Caz: Small living advocate speaks to full house

Before Sarah Susanka began her talk as part of the Cazenovia Forum lecture series, she complimented the people of the village of Cazenovia for the strong sense of community she found evident during her visit.

"If we could bottle what you guys have here, this would be a much, much better country," she said.

The bestselling author and architect spoke before a full house and standing room-only audience at Catherine Cummings Theater on the subject of "The Not So Big Life: Making Room for What Really Matters."

Susanka gave her talk on Thursday March 11 and first spoke about the "not so big" house, which she said has more to do with quality than quantity in terms of comfort and beauty.

The "not so big" house, Susanka said, is better instead of bigger, built to last and meant to inspire the inhabitant, with quality and character. It is not about the size, but about how to use the size sufficiently.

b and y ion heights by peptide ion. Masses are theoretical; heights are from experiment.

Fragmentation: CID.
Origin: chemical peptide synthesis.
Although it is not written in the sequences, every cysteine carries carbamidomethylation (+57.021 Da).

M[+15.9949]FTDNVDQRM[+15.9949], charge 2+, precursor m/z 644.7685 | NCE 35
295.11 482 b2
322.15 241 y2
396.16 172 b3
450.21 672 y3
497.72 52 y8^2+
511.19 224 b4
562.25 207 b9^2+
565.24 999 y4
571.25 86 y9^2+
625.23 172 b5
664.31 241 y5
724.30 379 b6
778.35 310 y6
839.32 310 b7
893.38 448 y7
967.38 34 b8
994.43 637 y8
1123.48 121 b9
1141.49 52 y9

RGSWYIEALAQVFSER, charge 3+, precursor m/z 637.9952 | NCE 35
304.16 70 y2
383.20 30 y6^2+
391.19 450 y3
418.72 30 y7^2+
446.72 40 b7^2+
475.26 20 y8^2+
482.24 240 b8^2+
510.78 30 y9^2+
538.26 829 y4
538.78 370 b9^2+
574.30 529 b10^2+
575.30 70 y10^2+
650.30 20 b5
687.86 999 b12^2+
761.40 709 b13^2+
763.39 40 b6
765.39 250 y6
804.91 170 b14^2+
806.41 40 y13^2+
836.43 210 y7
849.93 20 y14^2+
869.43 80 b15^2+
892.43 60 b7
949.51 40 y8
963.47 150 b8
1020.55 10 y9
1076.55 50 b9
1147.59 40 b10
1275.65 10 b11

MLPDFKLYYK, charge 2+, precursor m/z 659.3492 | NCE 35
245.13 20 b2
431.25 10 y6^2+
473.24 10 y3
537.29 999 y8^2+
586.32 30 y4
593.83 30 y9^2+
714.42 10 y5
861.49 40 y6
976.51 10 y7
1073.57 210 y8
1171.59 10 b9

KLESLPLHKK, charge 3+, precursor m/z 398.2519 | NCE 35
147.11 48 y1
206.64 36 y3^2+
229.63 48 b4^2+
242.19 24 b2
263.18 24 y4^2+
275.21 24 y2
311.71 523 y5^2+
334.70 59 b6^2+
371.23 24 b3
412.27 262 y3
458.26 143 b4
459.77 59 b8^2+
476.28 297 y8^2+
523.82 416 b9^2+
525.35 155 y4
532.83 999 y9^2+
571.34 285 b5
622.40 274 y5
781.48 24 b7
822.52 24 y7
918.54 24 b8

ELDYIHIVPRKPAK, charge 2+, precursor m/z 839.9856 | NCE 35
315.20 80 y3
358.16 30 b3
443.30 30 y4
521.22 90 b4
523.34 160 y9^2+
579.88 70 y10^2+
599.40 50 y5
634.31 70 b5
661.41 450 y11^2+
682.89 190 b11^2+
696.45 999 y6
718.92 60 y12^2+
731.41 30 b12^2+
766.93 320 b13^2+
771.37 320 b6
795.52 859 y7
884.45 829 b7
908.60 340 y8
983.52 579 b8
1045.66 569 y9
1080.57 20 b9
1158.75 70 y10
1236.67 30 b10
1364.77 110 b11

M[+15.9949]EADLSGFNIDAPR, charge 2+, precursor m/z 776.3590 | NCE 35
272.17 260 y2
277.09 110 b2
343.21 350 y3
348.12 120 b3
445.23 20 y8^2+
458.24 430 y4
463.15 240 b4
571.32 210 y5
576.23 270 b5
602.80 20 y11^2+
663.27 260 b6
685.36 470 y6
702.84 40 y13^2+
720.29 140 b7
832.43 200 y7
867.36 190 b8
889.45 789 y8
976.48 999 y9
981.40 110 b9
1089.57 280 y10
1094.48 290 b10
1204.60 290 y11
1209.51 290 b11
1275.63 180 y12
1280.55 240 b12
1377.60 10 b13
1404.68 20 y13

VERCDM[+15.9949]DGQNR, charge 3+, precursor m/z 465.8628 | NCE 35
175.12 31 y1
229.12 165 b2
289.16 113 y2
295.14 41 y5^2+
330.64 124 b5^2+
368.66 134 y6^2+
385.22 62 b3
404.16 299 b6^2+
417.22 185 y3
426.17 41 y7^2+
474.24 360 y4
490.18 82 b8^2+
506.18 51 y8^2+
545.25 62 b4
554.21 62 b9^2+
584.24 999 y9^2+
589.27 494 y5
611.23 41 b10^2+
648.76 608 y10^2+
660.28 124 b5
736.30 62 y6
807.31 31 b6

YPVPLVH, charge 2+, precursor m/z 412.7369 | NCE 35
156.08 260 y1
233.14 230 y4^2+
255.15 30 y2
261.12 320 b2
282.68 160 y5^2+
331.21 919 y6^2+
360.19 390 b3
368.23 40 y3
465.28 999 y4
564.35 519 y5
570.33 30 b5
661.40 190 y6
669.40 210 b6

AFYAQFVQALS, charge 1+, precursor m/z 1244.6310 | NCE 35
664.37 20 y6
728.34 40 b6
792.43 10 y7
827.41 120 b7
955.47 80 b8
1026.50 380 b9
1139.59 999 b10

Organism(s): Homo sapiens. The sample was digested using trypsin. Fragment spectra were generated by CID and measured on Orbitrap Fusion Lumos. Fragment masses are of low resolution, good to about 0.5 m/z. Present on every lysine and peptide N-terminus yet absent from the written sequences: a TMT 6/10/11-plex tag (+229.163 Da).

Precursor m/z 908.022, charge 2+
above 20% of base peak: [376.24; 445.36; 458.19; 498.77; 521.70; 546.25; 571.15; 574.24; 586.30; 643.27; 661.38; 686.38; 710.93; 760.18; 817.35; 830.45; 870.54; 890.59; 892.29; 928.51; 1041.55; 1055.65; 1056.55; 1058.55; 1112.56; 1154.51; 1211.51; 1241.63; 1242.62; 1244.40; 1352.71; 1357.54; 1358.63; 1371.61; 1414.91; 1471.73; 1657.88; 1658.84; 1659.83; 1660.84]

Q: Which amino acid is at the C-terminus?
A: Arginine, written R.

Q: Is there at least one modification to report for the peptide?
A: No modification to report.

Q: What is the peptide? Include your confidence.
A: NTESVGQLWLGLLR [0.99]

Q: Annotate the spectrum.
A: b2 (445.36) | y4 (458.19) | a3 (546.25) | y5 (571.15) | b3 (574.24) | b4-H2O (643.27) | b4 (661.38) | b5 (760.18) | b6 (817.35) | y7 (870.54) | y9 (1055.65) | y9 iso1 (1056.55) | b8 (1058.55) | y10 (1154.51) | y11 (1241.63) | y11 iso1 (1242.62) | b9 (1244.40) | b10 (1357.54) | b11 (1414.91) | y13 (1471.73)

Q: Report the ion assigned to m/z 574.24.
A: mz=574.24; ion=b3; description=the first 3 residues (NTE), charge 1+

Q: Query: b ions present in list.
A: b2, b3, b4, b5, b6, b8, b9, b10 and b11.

"We need to design for the way we really live," she said. "We need a new blueprint to fit how we live."

Susanka noted that people often incorporate formal spaces, such as dining rooms and other rooms that go unused, simply as a way to keep up and impress others. However, she said, people need to build to ensure they feel at home in their house.

"We're not looking for awe in our living room," she said. "If you don't design your house your own, you're never going to feel like you belong."

The "not so big" house also includes details, such as tiles and bookshelves, that are built into the house and give it a personalized touch through inexpensive craftsmanship.

"These kind of things add a lot of character," Susanka said. "That beauty keeps speaking of you."

It is not just homes that are too big though, Susanka said, as she began talking about the "not so big life," which incorporates aspects similar to those of the "not so big" house."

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